Indiana part of national voter purge

The Hoosier state is caught up in part of a national voter purge that has attracted the attention of the New York Times, and is drawing the ire of the Social Security Administration.

On OCtober 7, the AP reported:

Federal officials have asked election officials in Indiana and five other states to investigate whether social security number checks are being improperly run on people registering to vote.

Social Security Commissioner Michael Astrue sent a letter Friday to the secretaries of state of Alabama, Georgia and battleground states Indiana, Nevada, North Carolina and Ohio. The letter noted they had submitted “extraordinarily high levels” of verification requests.

On October 8, the AP followed up on the case here in Indiana – in trying to comply with the Help America Vote Act (HAVA), the state may have been been sending additional requests for confirmation to the SSA. Indiana Secretary of State spokesman Jim Gavin explained that the problem was caused by voters completing both the Drivers License number and Social Security Number fields:

“If a voter fails to note the instructions that they are supposed to use their driver’s license number, they may opt to supply their Social Security number instead. And those check boxes are adjacent to each other on the form,” Gavin said.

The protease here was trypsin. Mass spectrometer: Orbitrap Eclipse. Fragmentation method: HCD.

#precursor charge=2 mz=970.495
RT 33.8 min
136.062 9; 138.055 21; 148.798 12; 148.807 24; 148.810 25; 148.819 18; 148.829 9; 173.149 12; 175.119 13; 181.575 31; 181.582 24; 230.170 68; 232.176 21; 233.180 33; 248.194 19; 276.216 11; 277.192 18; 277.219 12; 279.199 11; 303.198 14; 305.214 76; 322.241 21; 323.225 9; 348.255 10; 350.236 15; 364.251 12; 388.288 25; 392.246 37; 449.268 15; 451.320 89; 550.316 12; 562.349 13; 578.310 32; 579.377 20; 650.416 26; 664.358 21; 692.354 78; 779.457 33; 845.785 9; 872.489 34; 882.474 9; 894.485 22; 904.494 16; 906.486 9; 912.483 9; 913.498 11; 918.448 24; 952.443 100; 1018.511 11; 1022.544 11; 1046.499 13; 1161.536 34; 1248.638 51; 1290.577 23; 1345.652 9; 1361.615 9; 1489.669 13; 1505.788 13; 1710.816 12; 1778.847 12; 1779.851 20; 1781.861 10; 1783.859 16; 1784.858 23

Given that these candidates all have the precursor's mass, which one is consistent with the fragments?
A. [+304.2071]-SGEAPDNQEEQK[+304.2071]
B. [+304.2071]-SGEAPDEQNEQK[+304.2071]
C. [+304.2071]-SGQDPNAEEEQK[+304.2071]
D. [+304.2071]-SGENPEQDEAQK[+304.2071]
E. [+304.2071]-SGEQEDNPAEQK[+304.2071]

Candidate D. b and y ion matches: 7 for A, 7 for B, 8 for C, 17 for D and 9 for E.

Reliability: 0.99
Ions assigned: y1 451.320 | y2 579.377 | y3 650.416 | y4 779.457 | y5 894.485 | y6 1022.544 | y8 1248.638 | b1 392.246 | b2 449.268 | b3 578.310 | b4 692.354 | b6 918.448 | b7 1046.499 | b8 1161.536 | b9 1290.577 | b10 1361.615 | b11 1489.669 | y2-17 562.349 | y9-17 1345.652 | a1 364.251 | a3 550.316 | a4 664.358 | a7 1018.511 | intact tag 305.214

If voters provide both numbers, both numbers will be verified, Gavin said.

This sounded pretty reasonable, especially since Nevada had a problem with state workers swapping the Drivers License and SSN fields, causing a similar problem.

But the New York Times pointed out a basic problem with Gavin’s excuse:

Under federal law, election officials are supposed to use the Social Security database to check a registration application only as a last resort, if no record of the applicant is found on state databases, like those for driver’s licenses or identification cards.

Today, the AP follows up with denials from several state officials. The most ridiculous quote comes from our own Secretary of State, Todd “the absence of evidence is not the evidence of absence” Rokita:

Indiana also defended its procedures. “Using all available appropriate technology is our best way to combat voter fraud that we know exists in this state and across the country,” Indiana Secretary of State Todd Rokita said in a statement Thursday.

In other words, Rokita appears to be refusing to comply with federal election laws just to “verify” new registrants and slow down the process.

Please, check your registration status – – before you go to vote. And if you go to vote early, you have time to fix any problems before election day.